The Singapore Exchange (SGX) has clearly taken the regional lead in creating the ecosystem for credible, sustainable finance in south-east Asia. “It’s been about 10-plus years since SGX first started its sustainability journey,” says Herry Cho, SGX’s head of sustainability and sustainable finance unit, which was set up in 2021 to drive the exchange’s various sustainability activities.

“SGX was one of the first exchanges to make sustainability reporting mandatory for listed companies five years ago, and to take the leadership in supporting what is very material today — climate-related financial disclosures,” explains Ms Cho. The SGX now accounts for about 50% of international green, social and sustainability (GSS) listings in Asia-Pacific, with more than 170 active GSS bonds currently listed.

In its latest move, it has announced plans to make the Task Force on Climate-Related Financial Disclosure (TCFD) reporting standards mandatory for SGX-listed companies. “The proposed standard to be mandatory is TCFD, because there is so much focus on climate change-related disclosure being a very material point,” says Ms Cho. SGX is the first exchange in Asean to use TCFD reporting standards, which will help towards alleviating ‘green-washing’ concerns. “For use of proceeds-based GSS bonds, part of the credible storyline goes back to the fact that the use of proceeds should link back to the overall strategic [sustainability] direction of the issuer,” she adds.

Other Asean exchanges are trying to catch up. Thailand’s Securities Exchange Commission (SEC) will introduce mandatory ESG disclosure requirements in 2022. “Given the SEC’s requirement on mandatory ESG disclosures, all listed companies are required to report their ESG information as part of the annual public filing, enabling investors to assess sustainability reporting,” says Pakorn Peetathawatchai, president of the Stock Exchange of Thailand (SET). SET has been offering capacity-building programmes to help listed firms comply with the regulation.

Banks seek new green instruments 

DBS has been at the forefront of the regional push out of Singapore. “We are the only Asian bank that is active in the region’s G3 currencies space, enabling us to play an active role in Asia’s ESG issuances,” says Mr Lee. “In particular, we are active in Singapore, China, Indonesia, India and the Philippines — in local currencies in the ESG space. We are the only Asian-headquartered bank that is doing that.”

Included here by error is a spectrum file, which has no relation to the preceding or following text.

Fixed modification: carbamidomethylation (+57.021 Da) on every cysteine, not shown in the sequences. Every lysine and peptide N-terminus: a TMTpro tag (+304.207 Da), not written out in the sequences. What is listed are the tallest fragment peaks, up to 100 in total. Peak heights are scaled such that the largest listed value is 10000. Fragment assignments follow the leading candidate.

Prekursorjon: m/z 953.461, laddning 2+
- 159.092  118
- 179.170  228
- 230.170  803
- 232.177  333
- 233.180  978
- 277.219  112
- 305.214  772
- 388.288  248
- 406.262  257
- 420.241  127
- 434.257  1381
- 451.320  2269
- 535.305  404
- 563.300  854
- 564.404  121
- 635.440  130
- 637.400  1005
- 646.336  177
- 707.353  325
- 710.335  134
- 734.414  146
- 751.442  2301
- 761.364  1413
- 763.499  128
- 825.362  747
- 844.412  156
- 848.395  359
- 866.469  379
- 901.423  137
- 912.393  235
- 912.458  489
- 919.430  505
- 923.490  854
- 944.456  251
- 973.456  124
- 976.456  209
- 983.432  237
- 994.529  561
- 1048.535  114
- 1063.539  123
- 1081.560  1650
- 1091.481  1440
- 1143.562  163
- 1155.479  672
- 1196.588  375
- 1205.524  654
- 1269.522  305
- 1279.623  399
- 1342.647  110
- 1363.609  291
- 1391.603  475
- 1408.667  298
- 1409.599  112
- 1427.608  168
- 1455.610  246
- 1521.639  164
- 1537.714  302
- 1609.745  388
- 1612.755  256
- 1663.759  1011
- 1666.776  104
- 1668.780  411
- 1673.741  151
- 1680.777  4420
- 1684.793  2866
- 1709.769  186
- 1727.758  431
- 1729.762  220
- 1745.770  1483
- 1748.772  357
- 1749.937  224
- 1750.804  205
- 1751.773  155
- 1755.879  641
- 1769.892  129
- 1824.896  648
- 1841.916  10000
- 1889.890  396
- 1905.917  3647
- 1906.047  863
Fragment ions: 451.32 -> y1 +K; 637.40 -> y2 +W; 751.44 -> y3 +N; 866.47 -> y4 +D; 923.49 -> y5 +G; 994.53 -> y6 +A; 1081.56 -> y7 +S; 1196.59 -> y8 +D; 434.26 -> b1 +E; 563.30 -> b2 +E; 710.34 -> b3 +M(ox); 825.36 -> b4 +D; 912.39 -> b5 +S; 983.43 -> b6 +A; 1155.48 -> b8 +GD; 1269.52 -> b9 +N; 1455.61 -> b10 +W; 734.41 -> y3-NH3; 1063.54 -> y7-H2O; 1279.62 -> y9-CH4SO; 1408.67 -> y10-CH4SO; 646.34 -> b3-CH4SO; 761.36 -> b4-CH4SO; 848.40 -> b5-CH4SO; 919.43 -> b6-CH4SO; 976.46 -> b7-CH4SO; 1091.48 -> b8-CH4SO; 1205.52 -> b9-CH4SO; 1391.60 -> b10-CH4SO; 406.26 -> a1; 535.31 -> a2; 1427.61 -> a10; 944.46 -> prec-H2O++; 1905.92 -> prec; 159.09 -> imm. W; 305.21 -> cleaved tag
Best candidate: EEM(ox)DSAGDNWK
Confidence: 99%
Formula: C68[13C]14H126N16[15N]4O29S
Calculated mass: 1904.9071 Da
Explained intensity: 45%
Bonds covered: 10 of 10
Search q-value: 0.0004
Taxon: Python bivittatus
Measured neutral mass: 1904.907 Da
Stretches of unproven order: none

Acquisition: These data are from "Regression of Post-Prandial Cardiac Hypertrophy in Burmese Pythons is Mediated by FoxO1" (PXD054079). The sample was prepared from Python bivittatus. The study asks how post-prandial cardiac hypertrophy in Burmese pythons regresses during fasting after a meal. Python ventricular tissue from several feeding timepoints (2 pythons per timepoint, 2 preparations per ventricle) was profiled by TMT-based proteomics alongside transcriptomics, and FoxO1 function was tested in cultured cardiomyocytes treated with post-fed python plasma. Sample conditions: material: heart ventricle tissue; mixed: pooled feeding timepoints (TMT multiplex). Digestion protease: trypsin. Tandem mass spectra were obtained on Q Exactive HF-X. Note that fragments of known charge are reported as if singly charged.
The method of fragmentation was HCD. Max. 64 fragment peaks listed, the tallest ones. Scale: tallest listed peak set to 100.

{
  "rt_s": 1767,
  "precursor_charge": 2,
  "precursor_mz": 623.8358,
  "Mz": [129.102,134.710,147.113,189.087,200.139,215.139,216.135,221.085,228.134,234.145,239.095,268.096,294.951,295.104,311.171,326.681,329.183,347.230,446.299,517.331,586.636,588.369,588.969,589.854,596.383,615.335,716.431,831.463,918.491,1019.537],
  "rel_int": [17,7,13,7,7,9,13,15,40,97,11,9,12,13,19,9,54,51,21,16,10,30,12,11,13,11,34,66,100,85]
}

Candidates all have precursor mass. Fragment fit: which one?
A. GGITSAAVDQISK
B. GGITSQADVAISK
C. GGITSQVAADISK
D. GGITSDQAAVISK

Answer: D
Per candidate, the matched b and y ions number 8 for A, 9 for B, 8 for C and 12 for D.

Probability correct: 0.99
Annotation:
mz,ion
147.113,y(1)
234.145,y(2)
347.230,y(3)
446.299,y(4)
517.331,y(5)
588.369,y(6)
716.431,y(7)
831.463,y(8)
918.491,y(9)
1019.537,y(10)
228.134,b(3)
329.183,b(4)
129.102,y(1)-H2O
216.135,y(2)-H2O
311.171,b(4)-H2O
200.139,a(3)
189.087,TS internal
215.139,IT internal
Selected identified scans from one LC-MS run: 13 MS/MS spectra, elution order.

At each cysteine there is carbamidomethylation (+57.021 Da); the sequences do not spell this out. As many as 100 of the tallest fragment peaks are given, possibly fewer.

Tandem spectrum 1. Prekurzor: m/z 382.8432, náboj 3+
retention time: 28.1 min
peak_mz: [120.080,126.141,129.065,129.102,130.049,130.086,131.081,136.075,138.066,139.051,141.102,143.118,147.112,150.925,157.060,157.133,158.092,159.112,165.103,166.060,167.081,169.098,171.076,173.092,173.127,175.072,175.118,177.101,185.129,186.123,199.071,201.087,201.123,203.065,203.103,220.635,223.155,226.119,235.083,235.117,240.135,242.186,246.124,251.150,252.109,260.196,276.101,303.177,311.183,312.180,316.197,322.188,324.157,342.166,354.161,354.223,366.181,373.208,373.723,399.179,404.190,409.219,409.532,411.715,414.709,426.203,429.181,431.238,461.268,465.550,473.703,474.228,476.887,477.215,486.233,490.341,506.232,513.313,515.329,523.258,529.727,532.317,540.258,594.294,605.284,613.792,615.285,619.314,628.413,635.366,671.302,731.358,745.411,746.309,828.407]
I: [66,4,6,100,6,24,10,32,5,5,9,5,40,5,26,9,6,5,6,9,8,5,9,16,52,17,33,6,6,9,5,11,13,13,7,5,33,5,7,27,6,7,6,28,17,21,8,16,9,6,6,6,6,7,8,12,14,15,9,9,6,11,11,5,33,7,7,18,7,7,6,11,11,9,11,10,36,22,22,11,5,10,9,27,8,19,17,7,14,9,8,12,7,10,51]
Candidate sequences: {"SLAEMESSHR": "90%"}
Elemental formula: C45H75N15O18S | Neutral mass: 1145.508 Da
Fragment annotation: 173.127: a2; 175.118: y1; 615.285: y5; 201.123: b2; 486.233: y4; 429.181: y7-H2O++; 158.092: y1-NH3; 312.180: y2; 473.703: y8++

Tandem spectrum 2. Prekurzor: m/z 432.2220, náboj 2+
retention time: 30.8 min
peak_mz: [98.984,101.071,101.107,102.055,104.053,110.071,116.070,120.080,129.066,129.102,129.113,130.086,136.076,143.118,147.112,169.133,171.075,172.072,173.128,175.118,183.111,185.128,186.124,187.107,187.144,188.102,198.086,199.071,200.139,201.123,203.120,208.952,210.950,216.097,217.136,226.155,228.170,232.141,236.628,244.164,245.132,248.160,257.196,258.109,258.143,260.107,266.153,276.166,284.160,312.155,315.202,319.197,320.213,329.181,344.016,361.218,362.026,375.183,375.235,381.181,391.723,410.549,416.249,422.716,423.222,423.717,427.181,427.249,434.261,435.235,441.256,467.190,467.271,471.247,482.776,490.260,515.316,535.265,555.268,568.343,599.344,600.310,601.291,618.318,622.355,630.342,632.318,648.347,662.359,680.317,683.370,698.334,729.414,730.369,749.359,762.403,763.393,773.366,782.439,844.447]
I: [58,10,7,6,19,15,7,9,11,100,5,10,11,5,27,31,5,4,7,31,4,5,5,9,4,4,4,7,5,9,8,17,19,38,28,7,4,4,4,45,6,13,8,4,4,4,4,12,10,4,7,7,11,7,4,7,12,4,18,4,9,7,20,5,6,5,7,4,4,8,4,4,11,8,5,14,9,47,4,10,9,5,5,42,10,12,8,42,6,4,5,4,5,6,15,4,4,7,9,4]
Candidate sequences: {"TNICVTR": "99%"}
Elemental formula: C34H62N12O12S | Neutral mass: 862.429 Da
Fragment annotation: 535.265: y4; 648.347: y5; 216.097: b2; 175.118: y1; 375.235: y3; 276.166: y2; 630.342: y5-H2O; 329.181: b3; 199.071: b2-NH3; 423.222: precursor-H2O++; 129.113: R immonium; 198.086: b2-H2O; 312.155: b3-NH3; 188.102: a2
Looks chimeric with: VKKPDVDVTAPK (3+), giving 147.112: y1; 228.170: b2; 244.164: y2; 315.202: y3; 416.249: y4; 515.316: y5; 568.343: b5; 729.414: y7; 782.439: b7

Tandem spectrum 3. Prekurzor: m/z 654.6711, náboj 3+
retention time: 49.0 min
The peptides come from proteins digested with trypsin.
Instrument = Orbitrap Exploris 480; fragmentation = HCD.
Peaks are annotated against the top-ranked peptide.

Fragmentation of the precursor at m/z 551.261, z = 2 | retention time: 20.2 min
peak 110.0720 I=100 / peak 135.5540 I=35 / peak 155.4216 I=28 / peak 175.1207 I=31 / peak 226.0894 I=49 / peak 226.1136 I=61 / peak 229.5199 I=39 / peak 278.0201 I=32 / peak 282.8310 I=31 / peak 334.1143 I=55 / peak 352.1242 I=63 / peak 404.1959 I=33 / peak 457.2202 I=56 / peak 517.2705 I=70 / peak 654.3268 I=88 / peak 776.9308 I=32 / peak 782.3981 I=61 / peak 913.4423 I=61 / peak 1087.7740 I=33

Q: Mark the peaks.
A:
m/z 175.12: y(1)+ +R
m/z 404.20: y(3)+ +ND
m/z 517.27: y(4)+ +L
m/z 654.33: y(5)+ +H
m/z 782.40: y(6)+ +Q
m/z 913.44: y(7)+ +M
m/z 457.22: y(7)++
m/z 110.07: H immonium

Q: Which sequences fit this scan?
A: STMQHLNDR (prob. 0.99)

While DBS has had success in China, which accounts for about 70% of the ESG bonds issued in Asia, it has been more of a struggle in south-east Asia, where large Asean corporations have been reluctant to pay the extra costs involved in going green, and perhaps have felt less pressured to do so given the low interest rates they can already enjoy from the local banks and with normal bond issuances. 

I would say the Covid-19 pandemic highlighted the need to look beyond the financial bottom line

Clifford Lee, DBS

Fortunately, as the global ESG market has evolved, so have the products. DBS has been prioritising ‘sustainability-linked’ bonds and loans, which are to be distinguished from ‘use of proceeds’ bonds (lending that is limited to projects that are demonstratively linked to sustainability-related activities). Sustainability-linked bonds, by contrast, set certain commitments for the company to achieve, such as reducing its carbon emissions in a given time frame, and hike or lower the interest rates in accordance with their performance. 

Sustainability-linked bonds, a relatively new instrument, have proven popular among Asean clients, helping them to transition to greener options. “In Asia, we have to transit from where we are to where Europe is — but we have to first transit from where we are to where Europe was five to 10 years ago, because if we move too quickly the market will be discouraged and it won’t grow much,” says Mr Lee. DBS arranged south-east Asia’s first such bond for the Singapore-based infrastructure consultancy group Surbana Jurong Group, amounting to $250m. If the company fails to meet its green commitment, the interest rate will increase by 0.75%. The bond was oversubscribed by six times. 

Clifford Lee1

Clifford Lee, DBS

Thai Union Group (TUG), one of the world’s leading fish-processing companies, secured both a sustainability-linked syndicated loan and a bond in May 2021, raising a combined THB17bn. The money was needed to refinance around $700m in bonds and loans coming due this year. With Thailand constantly under fire for its poor record in fisheries’ sustainability and labour abuses, TUG has invested heavily in cleaning up its activities over the years, putting in place its SeaChange programme that includes electronic monitoring of fishing vessels and a host of other sustainable practices.

TUG opted for a sustainability-linked loan and bond shortly after the SEC announced regulations allowing the new instrument. “With the sustainability linked to the commitment, it is much easier for us to track,” says Ludovic Garnier, TUG’s chief financial officer. “We don’t have to prove that the proceeds coming from the loans are used for sustainability.” The interest payments on both loan and bond were below normal bond rates, and they will come down further if the loan’s commitments are met. Both instruments were heavily oversubscribed. “We had these green targets already, but the sustainability-linked loans play the role of an accelerator,” he says.

Thailand’s Bank of Ayudhya, along with its main shareholder Japan’s MUFG, were the lead banks behind sustainability loans and bonds for TUG. The Japanese connection was important for selling the issuance. “It was our strategic objective to say we would raise some of the money outside of Thailand, and Japan for us was an obvious [choice] because it is already a large market for our business,” Mr Garnier says.

TUG, a multinational with offices and subsidies worldwide, had the sustainable credentials and financial savvy to pull these two sustainability-linked loans off, but it remains to be seen how many other Thai corporations can follow suit. “I think that in the future, the companies that don’t have this kind of financing will be penalised, either because they won’t have access to liquidity or to the attractive interest rates,” says Mr Garnier.

And banks will play an increasingly important role in determining what is bankable in the greener business climate. “Going forward it is going to be: if you are not ‘green’, I just cannot buy it, and access to capital will be increasingly cut off,” suggests Mr Lee.